Roxmouth said he now understands why the conventional wisdom is that one should be of a certain age to take on the role of the Phantom. “I’ve lived a lot in the last eight years. I’ve had experiences with sadness, love, of heartbreak, of loneliness, all the things that you need as an adult in your emotional toolbox as an actor to truly paint well for an audience.”

The role of the Phantom is a physically, vocally and emotionally demanding one which requires the actor to wear extensive prosthetic makeup and have half their face obscured by a mask. “If you think about kids around Halloween, when they put a mask on, they behave in a way that they normally wouldn’t, because it’s not them. Their inhibitions go out the window because there’s no consequence,” Roxmouth remarked. “That mask, it changes you, it really does,” Roxmouth added, comparing it to being possessed. “The minute you hear that organ, I feel my DNA change, it’s the strangest thing,” he commented.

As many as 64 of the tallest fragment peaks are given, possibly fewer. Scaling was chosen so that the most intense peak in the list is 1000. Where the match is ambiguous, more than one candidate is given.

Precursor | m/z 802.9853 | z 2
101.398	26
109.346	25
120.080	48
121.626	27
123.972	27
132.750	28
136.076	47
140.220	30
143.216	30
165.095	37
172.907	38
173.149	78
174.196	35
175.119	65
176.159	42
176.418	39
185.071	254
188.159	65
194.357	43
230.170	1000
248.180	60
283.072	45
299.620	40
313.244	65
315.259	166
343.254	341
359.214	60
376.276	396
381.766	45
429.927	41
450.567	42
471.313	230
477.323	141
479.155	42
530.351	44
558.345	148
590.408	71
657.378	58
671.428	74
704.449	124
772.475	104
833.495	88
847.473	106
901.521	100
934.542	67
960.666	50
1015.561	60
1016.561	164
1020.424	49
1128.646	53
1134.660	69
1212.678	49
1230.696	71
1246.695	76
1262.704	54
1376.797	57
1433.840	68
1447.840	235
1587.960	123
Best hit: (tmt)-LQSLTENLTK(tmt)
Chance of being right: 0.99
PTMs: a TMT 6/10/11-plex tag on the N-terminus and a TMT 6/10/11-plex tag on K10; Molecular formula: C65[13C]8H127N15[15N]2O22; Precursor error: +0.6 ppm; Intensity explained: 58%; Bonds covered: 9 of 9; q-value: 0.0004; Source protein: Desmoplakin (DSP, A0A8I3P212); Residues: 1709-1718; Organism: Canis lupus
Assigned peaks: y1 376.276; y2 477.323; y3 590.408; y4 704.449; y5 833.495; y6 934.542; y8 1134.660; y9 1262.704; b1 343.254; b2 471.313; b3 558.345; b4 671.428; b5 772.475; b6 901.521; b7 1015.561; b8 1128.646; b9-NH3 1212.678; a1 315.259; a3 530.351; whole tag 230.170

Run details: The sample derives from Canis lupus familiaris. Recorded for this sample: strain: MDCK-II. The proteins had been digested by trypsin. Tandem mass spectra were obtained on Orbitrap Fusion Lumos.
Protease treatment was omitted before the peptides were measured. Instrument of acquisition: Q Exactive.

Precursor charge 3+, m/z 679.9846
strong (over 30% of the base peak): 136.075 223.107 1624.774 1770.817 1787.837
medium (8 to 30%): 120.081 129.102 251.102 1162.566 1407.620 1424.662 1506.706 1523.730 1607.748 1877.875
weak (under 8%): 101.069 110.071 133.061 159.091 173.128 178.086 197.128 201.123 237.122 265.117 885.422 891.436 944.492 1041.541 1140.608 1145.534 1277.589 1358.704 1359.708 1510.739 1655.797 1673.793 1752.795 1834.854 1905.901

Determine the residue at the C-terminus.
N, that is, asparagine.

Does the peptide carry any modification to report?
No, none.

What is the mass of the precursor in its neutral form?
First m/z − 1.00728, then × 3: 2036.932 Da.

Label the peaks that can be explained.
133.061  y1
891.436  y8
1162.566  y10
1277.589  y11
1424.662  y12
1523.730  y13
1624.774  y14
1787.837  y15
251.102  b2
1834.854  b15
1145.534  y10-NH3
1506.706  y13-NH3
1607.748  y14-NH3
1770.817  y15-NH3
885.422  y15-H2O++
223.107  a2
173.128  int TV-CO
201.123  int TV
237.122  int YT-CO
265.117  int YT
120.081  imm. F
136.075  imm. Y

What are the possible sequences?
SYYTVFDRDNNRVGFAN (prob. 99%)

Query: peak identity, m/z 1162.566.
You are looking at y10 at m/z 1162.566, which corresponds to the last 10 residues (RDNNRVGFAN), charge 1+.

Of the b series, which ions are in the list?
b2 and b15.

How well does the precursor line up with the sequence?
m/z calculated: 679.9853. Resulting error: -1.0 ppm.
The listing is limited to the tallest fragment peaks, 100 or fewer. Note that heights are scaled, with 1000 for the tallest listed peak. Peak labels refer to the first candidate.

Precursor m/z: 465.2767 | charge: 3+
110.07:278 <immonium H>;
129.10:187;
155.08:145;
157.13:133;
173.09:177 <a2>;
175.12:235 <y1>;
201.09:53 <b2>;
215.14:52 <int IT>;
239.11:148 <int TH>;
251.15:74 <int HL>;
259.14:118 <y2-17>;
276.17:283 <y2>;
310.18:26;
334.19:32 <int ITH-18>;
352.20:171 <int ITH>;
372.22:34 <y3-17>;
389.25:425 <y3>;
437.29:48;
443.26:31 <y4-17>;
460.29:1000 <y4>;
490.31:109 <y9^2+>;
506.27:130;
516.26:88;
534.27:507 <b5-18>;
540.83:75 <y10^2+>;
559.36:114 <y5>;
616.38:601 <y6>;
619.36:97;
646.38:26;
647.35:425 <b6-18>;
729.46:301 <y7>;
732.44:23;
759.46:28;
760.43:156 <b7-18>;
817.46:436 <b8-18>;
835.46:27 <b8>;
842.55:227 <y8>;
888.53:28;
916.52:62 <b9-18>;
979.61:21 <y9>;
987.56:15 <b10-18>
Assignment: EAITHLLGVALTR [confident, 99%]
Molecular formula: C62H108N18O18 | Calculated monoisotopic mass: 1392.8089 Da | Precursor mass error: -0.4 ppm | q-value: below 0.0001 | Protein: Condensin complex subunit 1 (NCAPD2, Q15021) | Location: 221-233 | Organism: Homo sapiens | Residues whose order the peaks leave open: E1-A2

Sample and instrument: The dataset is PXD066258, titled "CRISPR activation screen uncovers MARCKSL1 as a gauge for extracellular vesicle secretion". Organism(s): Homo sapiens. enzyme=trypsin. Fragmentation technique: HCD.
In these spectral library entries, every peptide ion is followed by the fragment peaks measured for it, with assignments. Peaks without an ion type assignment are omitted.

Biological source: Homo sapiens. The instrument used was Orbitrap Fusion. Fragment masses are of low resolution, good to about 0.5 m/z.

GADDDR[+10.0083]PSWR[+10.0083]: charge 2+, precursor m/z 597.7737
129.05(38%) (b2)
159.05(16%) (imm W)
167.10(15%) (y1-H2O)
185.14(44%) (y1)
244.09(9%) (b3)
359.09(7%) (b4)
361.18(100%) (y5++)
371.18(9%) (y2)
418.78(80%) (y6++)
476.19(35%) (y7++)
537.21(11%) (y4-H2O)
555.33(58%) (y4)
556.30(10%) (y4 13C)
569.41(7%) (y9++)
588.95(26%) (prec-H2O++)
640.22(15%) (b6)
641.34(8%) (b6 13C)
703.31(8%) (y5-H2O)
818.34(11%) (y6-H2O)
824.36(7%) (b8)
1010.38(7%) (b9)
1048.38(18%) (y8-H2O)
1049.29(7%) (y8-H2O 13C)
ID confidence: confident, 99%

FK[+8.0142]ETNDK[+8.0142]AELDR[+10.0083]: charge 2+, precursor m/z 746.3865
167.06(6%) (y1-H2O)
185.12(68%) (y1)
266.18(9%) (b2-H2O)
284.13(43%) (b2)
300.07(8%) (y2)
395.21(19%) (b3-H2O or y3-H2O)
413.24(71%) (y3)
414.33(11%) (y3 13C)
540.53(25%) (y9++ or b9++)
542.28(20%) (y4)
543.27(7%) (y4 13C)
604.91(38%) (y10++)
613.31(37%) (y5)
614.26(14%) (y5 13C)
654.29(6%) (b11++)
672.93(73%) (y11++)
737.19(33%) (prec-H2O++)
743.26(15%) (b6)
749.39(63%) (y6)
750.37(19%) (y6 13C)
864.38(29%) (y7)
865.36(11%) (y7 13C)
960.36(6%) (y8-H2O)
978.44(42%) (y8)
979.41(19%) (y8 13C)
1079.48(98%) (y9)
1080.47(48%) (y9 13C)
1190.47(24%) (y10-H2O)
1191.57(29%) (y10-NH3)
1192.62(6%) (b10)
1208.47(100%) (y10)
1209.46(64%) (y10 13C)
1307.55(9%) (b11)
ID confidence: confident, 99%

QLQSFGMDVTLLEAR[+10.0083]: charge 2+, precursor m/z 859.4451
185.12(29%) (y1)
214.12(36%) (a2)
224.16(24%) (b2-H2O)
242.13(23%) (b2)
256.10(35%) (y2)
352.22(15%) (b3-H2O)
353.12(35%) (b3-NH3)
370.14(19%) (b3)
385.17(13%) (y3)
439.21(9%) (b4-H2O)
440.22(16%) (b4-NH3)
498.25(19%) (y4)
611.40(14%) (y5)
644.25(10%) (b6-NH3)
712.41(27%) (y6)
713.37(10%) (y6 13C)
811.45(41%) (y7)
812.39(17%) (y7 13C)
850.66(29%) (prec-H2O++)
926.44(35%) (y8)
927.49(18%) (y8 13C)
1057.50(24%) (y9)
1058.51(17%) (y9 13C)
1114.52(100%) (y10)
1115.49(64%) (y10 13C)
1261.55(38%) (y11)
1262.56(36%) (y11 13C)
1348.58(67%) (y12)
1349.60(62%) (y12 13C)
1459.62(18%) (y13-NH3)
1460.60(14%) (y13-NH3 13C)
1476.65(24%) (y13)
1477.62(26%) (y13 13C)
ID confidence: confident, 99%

The role is a personal one for Roxmouth because he identifies with the Phantom. Roxmouth related how growing up, he was bullied for being overweight, and turned to music as an escape. Because his family couldn’t afford a piano, Roxmouth would play the piano in the school hall. “Some of my friends nicknamed me ‘the Phantom’ in high school because if you didn’t know where I was, nine times out of ten I would be in the school hall with my back to the door playing the piano,” Roxmouth recalled, adding “I was him, in a way…all I had was music.”